Air Force veteran went from flight chief to marijuana cultivation
By NIKKI WENTLING | STARS AND STRIPES Published: June 1, 2017
PHOENIX — Inside his large corner office at the marijuana cultivation facility, U.S. Air Force veteran Ryan Reese kept a model U-2 on his desk and a copy of Time magazine – a special edition about the booming business of pot.
In the past two years, Reese has traded one world for the other.
The 38-year-old father of three retired as a flight chief from Beale Air Force Base in August 2015. His 18-year military service included time in Afghanistan and working as a mechanic on U-2s, high-altitude reconnaissance aircraft.
By the time he left the military, his list of ailments was long. He had work done on both knees and one shoulder, and he had back pain. He’d be on a rotation of prescription opiates for about five years. The drugs, and a loss of purpose he felt after exiting the military, led to anxiety and hyper-aggression.
Before he considered marijuana as a treatment option, he had stopped going to doctors altogether. Then, he stopped going anywhere.
“I was a recluse,” Reese said. “I wouldn’t go to the grocery store, birthday parties. I said, ‘I need help.’ That was the hardest thing. Being in the military so long, it was all about resiliency.”
He went through an in-patient program for opioid abuse and talked to mental health care providers. In Arizona, where medical marijuana has been legal since 2010, Reese had another choice. He uses high-CBD, low-THC oil a couple of times each week. THC is the compound that gets users high. High-CBD weed is used mostly by those seeking pain relief.
He’s working to share the choice with others – especially veterans.
Opioid addiction is driving accidental deaths due to overdose in the United States, and overdoses are at an all-time high, according to the American Society of Addiction Medicine. VA data from 2014 shows veterans are twice as likely to die from an accidental overdose than non-veterans.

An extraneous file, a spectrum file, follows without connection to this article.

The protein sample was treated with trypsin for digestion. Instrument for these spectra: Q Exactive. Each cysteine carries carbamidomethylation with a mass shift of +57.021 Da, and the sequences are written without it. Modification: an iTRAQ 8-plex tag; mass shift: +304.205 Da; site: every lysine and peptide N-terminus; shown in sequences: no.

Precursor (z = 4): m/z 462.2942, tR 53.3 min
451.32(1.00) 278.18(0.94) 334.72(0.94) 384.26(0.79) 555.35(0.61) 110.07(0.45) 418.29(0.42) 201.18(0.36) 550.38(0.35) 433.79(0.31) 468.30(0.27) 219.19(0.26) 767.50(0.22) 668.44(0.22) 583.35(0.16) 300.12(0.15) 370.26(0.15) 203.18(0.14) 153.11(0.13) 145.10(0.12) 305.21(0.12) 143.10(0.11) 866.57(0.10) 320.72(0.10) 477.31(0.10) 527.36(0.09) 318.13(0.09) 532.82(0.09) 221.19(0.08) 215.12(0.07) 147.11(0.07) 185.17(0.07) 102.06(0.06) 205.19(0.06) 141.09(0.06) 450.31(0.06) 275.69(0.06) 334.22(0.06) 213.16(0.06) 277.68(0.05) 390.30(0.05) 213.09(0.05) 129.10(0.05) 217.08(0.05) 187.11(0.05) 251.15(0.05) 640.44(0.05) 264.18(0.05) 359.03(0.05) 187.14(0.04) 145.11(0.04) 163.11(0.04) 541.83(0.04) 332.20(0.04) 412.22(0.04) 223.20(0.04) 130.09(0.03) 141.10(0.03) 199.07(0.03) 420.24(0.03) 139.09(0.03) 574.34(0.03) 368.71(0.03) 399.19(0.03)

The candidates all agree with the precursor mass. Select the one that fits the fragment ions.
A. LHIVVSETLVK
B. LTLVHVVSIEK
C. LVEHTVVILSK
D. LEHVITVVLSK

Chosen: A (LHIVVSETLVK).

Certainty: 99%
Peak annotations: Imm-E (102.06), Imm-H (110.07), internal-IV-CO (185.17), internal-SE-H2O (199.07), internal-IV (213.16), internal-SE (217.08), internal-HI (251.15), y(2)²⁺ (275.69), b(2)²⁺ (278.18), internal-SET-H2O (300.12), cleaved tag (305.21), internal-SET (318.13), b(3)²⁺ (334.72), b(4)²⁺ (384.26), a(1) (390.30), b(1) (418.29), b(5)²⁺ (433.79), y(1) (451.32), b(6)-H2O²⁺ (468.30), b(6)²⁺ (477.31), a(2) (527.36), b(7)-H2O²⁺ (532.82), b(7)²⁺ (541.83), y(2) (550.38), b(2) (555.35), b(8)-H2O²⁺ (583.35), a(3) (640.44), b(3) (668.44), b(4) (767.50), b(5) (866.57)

Reese said he’s witnessed the problem in the veterans community in Phoenix, home of Luke Air Force Base. Last month, he was attempting to find and intervene with a military buddy he knew had taken opioids and become addicted to heroin.
“We chose to serve; give us the choice to medicate with marijuana,” Reese said. “I think that veterans, given the current state of affairs, deserve a choice.”
For the past year, Reese has helped establish a cultivation facility in Phoenix, where last month roomfuls of marijuana grew behind doors secured with biometric fingerprint readers. Plant scientists in blue scrubs went up and down the hallways, checking on the plants that were in various stages of growth – from seedlings to those about 3 feet tall and nearly ready for harvesting.
He thinks running a solid operation can only help legitimize the medical marijuana industry.
“I want to do something different here than just grow some medical marijuana and make money for investors,” Reese said. “I want to be able to give Arizona something even more. I want to give people on the fence trust and confidence that this is a viable option.”
Reese has participated in lobbying days with the National Cannabis Industry Association and attended cannabis conferences. He’s a Republican, he said, quipping that he would fight just as hard to keep his cannabis as he would his guns.
He’d like to quash the stigma, which he thinks especially pervades the veterans community, in the 29 states where marijuana is legal, and see it expand to the states where it’s not.
“Talking about it spreads the message and makes more people feel welcome,” Reese said. “It gives us that collective voice.”
In late May, Reese announced he was stepping down as chief executive officer for the cultivation facility because of health problems. He said he was struggling with thyroid and other issues that he believes are related to burn-pit exposure in Afghanistan.
His level of future involvement with the facility – and with advocating for medical marijuana – is uncertain.